Twelve months ago, on 24 March 2013, armed members of the former Séléka rebel coalition seized Bangui, the capital of the Central African Capital (CAR).
For the last 12 months, this already battered and under developed country has been going through a major political and military crisis that has had tragic and unprecedented implications for the entire population. "What is happening in the CAR is absolutely shocking. We are used to operating in very violent situations but in this case even our most hardened members have rarely seen such levels of violence," says Marie-Noëlle Rodrigue, the head of MSF operations, on her return from the CAR.
Fragile health system
This major crisis has broken out against the background of the extremely fragile health situation in the country for several years now. CAR’s health indicators are amongst the lowest in the world.
Huge numbers of the minority Muslim population have been forced into exile in neighbouring countries in recent months. While they are now bearing the brunt of the instability, no one in the country has been left unscathed.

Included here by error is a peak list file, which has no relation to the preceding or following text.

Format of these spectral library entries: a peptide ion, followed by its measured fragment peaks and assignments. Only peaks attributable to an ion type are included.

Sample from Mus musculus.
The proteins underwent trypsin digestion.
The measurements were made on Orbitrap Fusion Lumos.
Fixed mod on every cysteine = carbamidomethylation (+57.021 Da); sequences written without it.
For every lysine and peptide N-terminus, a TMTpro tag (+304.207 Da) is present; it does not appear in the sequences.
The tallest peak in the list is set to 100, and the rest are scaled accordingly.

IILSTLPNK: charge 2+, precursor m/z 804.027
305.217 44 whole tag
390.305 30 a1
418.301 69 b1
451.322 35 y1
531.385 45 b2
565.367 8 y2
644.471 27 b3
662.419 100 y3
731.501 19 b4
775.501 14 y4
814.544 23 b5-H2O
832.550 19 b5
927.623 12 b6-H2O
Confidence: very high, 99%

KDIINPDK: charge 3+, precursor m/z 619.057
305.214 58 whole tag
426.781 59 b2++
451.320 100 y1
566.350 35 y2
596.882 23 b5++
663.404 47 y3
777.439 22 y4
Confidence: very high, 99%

In spite of deteriorating security conditions, critical needs have to be met. This is why, MSF, a key medical agency in the CAR, considers this one of its main emergency settings and is increasing activities there.
4,000 wounded treated since December
Since the escalation of the conflict last December, MSF has treated 4,000 injured people in the CAR. It has over 2,200 people involved in the sixteen projects throughout the country, to complement its regular health care initiatives in the capital Bangui and in the rest of the country. Teams have also been dispatched to Chad, Cameroon and the DRC, where nearly 300,000 Central African nationals have fled.
“The humanitarian and medical situation was already horrendous before the coup d’état but it has been getting even worse over the last 12 months. We know the crisis in the CAR is set to continue for some time. However, on the ground, today, there are still not enough of us to address the clamour of needs. And yet, the urgency continues,” stresses Marie-Noëlle Rodrigue.